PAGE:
During the subsequent breakout group discussions, attendees focused on:
- What we know and what we don’t
- Key concerns regarding the new structures
- How we ensure that Transforming Care, and recommendations from recent reports and reviews, will be implemented within the new structures
Considering the components of best practice to improve the quality of health and social care
After a lunch break during which attendees were given the opportunity to network virtually by joining different breakout rooms, the afternoon session of best practice workshops began. Attendees were allocated to one of five workshops, each involving a presentation on a new development in best practice for children, adults or both with learning disabilities and/or autistic people whose behaviour challenges, and discussion of why this practice works so well and how it could be implemented nationally. After the workshops, feedback on the areas of best practice and actions to progress their national implementation was given by each group to all CB-NSG attendees.
Workshop 1: How can community intellectual disabilities services improve the delivery of psychological therapies for aggressive challenging behaviour?
Professor Angela Hassiotis, Dr Rachel Royston
Professor Angela Hassiotis’ workshop explored attendees’ views on how services can better deliver and implement psychological therapies to adults with learning disabilities who display aggressive challenging behaviour. Angela, along with Dr Rachel Royston and a research team have been funded to co-develop and test a personalised approach to support individuals who display for aggressive challenging behaviour. During the workshop, preliminary findings were presented to generate discussion around the therapy delivery. Key areas discussed were the different barriers to, and facilitators of, therapy delivery, and the clinical pathway required for this form of intervention.
Workshop 2: AID-ITT: Supporting young people with a diagnosis of Autism or Learning Disability who are at risk of a CAMHS inpatient admission
Dr Catherine Sholl, Maisie Krisson
AID-ITT is a national and Specialist CAMHS Autism and Intellectual Disabilities Intensive Intervention Team (AID-IIT) developed by Dr Catherine Sholl and her team. It is a new service funded by NHS England covering the London region. The aim of the service is to support young people, families and local services to reduce unnecessary CAMHS inpatient admissions for young people with Learning Disability or Autism, and to support successful and timely discharges to the community for those who have already been admitted to inpatient units. The AID-IIT and workshop both addressed the context of a lack of progress being made under the Transforming Care agenda for children and young people with learning disabilities or autism. The aim of Dr Sholl’s workshop was to receive the CB-NSG’s feedback, ideas and opinions to support the development of the AID-IIT service.
An additional workshop aim was to gather attendees’ own personal and professional experiences of children and young people with learning disabilities or autism in CAMHS inpatient units (or at risk of a CAMHS inpatient admission), and what helped in their situation or what could have been done differently to support the child/young person.
Workshop 3: The development of an Integrated Intensive Support Service
Phil Boulter, Dr Karen Dodd, Selven Daniel
Through their workshop, Phil Boulter, Dr Karen Dodd and Selven Daniel aimed to demonstrate the effectiveness of an integrated intensive support service in preventing placement breakdown and hospital admissions and consider how it can be replicated elsewhere. The presenter’s Integrated Intensive Support Service was formed in late 2016 in line with guidance from NHS England and Transforming Care principles. The workshop demonstrated how systems can work together to prevent placement breakdown and admissions, explored why this service works and ongoing challenges, and considered how to replicate the service nationally.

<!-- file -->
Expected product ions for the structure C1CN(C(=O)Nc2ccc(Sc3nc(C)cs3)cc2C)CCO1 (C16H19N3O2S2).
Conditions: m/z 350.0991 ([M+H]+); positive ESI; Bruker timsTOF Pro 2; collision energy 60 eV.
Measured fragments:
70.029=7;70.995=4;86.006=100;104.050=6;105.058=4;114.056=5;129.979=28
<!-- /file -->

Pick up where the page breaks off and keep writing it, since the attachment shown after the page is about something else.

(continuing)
Workshop 4: Transforming Care and the NHSE Schools Autism Project
Sarah Broadhurst, Julie Bates, Dionne Hollis, Joanne Gilliland
The NHSE Autism School Project hoped to – by enabling children and young people to be supported well in the school environment – prevent unnecessary admissions to hospital in the long term. The project was built on the North Cumbria and North-East Accelerator Schools Autism Project, with the hope that additional NHSE regions could have project sites rolling out the core aspects of the project. The workshop focused on several key areas, such as: how mainstream education could meet the needs of autistic children and young people (and the challenges to this); the interface between schools and child and adolescent mental health services (and developing a ‘fit for purpose’ model); Parent carer forums, connecting parents in mainstream schools, co-producing training and building networks of support; and strategies and actions for maximizing impact of the project.
Workshop 5: External support group: Working with clinical teams to support individuals in a local area
Dr Theresa Joyce, Vivien Cooper
The final workshop offered to a group of attendees was about the External Support Group (ESG), an initiative set up by the CBF that brings together a number of individuals with significant practical experience in supporting individuals with complex needs in community settings. The workshop was run by two ESG members, Dr Theresa Joyce and CBF CEO, Vivien Cooper. The ESG focuses on connecting up people with particular skills and expertise and on practical doing with, not doing for, local teams and professionals working with people with a learning disability. Members of the ESG have wide-ranging experience of developing individualised packages of support, and how the support should be maintained to provide good outcomes for individuals which can be drawn on as required. The aims of the workshop were to provide information on how the ESG is trying to inspire best practice, and to collate feedback on how the ESG could be improved or further developed.
After the afternoon workshops, attendees returned to the main meeting to feedback their key messages to everyone.
Overall, the day was received positively by attendees and was rated overwhelmingly as ‘useful’ or ‘very useful’ by attendees.
Many thanks to all who presented or facilitated workshop discussions, and especially to everyone who agreed to take action following the meeting.